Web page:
LAHAINA, Hawaii – In the aftermath of devastating wildfires, the shaka endures as a poignant symbol of peace, goodwill and unyielding hope in Lahaina. With thumbs and pinkies extended, around 660 Guard members use the hand gesture as an emblem of positivity and unity during response operations across the island of Maui.
Whether granting access to motorists at checkpoints or directing traffic, “the last gesture you see is a shaka, as [automobiles] pass you by,” said Spc. Levi Lemisio of Hawaii Army National Guard’s 1st Battalion, 487th Field Artillery Regiment. “It’s nonverbally communicating the ‘Aloha’ spirit — something that is needed more than ever amid the death and destruction the wildfires have caused.”
As Lahaina grapples with the challenges of recovering from the wildfires, Guard members are staffing 21 entry control points and ensuring public order and safety. The Guard has also fought fires, dispersing 268,200 gallons of water in 149 bucket drops over 44 flight hours. Another 40 Guard members are engaged in search and recovery missions as part of Joint Task Force 5-0.
While natural disasters are not uncommon in the Hawaiian Islands, Spc. Kaimana McBrayer said the fury unleashed by the Aug. 8 fire was particularly heartbreaking.
“It’s unreal, especially as a Hawaiian, because we have a special connection to the land and the people — so this hits close to home,” he said.
McBrayer said the core of the checkpoint mission is to keep people safe, as affected sites could still be hazardous.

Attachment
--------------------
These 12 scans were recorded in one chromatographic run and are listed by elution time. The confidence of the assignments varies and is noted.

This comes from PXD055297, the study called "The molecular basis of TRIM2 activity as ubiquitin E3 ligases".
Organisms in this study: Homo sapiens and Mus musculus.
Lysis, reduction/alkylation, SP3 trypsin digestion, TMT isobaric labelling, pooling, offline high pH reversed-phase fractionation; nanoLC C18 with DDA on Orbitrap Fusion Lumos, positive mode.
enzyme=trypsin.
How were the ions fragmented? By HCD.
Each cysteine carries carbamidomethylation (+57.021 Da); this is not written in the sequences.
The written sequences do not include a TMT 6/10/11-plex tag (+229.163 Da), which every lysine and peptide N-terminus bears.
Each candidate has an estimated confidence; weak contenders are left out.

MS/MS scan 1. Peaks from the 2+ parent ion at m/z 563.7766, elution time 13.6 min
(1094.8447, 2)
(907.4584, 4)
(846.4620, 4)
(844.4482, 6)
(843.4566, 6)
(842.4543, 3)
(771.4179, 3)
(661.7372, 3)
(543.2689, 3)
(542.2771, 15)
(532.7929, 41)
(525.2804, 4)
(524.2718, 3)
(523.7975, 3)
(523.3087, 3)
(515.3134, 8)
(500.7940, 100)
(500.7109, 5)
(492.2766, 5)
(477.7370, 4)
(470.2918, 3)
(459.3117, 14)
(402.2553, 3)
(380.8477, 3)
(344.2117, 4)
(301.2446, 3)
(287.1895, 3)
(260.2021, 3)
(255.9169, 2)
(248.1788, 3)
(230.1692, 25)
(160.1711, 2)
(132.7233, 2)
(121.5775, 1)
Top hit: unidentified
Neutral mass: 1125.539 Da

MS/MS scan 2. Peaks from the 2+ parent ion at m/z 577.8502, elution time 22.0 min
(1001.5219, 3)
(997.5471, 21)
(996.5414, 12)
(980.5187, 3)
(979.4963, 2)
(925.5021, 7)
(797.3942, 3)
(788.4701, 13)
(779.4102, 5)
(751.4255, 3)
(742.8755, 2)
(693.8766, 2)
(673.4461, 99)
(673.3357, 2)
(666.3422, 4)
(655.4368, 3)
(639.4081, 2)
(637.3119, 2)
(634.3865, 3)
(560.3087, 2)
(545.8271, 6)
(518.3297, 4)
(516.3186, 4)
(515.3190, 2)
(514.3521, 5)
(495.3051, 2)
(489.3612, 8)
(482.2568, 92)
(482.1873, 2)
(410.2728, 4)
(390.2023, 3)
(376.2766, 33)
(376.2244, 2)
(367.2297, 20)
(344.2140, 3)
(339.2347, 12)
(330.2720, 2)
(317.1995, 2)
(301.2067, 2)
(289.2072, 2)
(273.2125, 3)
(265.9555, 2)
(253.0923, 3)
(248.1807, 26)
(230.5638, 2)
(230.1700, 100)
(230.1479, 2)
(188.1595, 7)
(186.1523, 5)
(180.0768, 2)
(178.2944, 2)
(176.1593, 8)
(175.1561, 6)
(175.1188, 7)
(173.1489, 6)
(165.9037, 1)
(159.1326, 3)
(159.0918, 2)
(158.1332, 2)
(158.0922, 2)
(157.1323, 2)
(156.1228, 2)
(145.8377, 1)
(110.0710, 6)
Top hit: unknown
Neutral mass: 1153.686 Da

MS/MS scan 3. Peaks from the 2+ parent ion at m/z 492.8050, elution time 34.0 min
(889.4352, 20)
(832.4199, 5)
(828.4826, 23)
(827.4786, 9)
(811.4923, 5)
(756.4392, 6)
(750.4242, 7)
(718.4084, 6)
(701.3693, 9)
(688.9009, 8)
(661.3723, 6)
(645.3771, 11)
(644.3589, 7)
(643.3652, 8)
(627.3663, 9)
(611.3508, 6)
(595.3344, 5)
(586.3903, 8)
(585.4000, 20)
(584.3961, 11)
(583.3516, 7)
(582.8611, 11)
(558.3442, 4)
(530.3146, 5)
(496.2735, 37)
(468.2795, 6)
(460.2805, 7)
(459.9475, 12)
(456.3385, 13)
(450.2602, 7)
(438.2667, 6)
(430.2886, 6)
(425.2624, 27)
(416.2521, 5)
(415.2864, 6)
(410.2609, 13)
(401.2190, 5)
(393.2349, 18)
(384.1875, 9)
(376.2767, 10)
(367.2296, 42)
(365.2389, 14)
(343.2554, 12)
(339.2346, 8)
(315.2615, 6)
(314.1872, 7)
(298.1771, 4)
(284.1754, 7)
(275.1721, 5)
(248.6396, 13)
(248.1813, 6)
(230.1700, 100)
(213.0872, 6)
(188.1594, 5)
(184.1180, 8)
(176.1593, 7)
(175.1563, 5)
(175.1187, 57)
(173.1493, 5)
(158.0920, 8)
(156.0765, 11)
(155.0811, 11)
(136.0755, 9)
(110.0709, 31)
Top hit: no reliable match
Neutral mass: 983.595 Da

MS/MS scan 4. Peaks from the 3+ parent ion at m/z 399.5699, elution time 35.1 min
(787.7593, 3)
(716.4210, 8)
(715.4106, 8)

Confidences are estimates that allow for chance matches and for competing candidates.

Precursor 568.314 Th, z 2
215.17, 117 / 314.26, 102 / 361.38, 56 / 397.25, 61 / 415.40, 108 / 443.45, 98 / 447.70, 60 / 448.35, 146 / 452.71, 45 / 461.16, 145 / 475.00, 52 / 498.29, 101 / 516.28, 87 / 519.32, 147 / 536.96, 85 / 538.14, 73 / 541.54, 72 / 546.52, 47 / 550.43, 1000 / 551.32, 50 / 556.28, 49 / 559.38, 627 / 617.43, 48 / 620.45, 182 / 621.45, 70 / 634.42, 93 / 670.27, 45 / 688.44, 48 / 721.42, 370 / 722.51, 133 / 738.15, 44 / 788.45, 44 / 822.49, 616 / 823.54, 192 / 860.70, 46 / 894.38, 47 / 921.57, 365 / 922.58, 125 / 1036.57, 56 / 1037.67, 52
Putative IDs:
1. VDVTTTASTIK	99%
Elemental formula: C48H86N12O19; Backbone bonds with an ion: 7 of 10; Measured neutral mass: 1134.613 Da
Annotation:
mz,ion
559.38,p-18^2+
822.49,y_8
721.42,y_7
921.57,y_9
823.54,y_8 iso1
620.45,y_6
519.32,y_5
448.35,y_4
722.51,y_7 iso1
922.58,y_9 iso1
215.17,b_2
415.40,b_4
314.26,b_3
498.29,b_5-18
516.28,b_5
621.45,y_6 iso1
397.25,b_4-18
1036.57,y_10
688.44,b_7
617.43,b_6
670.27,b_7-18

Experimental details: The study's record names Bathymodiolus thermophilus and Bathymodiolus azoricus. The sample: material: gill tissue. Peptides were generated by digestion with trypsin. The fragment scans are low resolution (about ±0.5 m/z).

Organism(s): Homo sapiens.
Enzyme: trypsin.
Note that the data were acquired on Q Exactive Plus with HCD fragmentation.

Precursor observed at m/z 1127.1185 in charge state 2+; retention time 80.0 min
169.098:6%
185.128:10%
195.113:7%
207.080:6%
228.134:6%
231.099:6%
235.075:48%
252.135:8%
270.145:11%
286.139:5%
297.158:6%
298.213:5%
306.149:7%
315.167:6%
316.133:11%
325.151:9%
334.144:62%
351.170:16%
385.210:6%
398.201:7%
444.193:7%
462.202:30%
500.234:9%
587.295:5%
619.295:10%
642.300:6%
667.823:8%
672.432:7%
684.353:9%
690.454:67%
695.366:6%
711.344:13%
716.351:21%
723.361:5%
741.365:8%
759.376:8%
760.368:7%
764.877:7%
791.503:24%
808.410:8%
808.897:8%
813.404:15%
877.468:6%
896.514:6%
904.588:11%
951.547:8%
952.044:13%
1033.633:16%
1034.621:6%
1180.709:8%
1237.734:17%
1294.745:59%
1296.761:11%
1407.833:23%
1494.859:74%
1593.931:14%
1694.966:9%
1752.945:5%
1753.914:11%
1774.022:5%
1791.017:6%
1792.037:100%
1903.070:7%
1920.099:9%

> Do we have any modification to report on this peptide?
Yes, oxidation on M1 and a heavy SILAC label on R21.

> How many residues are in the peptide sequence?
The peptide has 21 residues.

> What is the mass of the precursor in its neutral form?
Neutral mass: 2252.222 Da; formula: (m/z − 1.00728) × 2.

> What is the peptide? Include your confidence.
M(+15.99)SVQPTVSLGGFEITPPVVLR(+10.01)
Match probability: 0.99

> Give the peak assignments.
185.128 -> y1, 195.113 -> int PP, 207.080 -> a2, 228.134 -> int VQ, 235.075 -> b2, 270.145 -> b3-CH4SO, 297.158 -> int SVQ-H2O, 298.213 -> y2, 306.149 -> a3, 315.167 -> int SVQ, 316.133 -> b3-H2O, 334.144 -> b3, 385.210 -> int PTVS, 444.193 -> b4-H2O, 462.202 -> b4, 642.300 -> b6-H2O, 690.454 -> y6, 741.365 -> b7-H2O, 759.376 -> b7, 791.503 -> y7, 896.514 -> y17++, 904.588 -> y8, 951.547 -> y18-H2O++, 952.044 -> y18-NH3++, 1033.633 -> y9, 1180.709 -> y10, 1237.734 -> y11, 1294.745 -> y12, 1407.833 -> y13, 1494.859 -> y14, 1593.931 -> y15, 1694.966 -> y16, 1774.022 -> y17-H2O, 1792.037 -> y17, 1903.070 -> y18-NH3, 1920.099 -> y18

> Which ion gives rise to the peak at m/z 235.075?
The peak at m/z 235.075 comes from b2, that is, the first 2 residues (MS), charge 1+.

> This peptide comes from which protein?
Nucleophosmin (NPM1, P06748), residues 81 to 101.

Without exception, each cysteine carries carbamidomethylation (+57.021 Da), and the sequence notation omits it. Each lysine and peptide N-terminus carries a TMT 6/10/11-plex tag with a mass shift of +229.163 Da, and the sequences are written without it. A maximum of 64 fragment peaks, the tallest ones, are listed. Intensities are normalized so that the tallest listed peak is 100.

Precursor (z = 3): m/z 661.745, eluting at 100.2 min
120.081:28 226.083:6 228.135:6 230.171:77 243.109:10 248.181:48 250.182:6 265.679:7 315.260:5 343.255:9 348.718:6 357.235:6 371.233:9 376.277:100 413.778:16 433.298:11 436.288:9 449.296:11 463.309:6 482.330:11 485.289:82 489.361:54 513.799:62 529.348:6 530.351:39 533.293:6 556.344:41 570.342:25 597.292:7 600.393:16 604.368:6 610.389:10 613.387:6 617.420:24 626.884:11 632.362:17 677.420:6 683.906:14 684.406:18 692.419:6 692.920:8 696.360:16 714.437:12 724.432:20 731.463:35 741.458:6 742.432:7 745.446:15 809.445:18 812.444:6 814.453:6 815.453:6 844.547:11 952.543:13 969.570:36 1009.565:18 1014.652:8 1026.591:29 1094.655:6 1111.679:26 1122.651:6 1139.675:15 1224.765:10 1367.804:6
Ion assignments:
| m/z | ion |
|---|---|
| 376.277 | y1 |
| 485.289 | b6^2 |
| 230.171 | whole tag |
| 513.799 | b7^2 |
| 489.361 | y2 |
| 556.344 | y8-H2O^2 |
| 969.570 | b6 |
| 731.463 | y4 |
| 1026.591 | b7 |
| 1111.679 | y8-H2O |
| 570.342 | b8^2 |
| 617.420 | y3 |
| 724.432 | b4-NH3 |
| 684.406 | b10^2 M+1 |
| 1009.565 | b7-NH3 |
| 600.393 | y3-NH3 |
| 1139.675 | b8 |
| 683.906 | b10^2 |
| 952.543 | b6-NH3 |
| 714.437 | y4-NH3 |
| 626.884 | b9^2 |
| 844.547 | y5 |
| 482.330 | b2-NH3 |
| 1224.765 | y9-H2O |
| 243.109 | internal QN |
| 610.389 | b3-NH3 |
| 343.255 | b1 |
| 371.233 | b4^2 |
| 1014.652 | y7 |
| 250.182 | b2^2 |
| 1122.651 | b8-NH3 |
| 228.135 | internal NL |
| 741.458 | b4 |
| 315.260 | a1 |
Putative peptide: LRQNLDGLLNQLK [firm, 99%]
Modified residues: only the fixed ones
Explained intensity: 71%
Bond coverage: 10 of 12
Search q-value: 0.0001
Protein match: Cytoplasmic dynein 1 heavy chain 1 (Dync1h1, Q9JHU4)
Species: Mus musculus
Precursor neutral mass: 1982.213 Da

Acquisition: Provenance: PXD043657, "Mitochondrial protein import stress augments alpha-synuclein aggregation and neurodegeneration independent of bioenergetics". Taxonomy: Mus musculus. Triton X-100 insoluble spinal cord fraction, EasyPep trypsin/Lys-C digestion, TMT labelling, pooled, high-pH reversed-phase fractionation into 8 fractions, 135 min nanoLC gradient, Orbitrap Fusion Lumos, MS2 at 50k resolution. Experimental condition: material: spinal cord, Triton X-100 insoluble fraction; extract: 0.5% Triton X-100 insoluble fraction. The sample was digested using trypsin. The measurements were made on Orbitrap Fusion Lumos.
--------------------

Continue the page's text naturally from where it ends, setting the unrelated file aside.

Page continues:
“Coming here, I had an idea of what I would deal with,” he said. “But when I started interacting with people who just wanted to go back to their homes and having to turn them away — it’s really hard.”
Alongside McBrayer, Soldiers of 1-487th FA are undertaking various missions driven by a collective commitment to the community.
Spc. Sean Winsko, a cannon crewmember, leverages his civilian career in law enforcement to augment his role managing traffic near Lahaina.
“Our [military] jobs won’t always play a role in what we are doing during the operation, but that kind of flexibility and variety is what I love about being in the National Guard,” he said. “It’s a privilege.”
The 1-487th FA had just returned from training at Fort Johnson, Louisiana, only to be activated a week later to respond to the wildfires.
“So we were already acclimated to the heat,” said Army Staff Sgt. Shane Nakata.
But for the signal support systems specialist and others in his unit, shifting gears from conventional military training to a domestic response operation is what Guard members do.
“It’s just in our nature,” Nakata said.
Still, Guard members are keenly aware of the physical and mental challenges ahead.
Underscoring resilience despite the immeasurable loss of people and homes, Winsko emphasized the strength of those affected by the disaster and the inspiration drawn by personnel supporting recovery efforts, as unified through a common bond of community rooted in aloha.
“No matter what is going on, we all come together and put the people of Maui first,” he said, adding that on a “good day, we’re good. And on a bad day, we make it good.”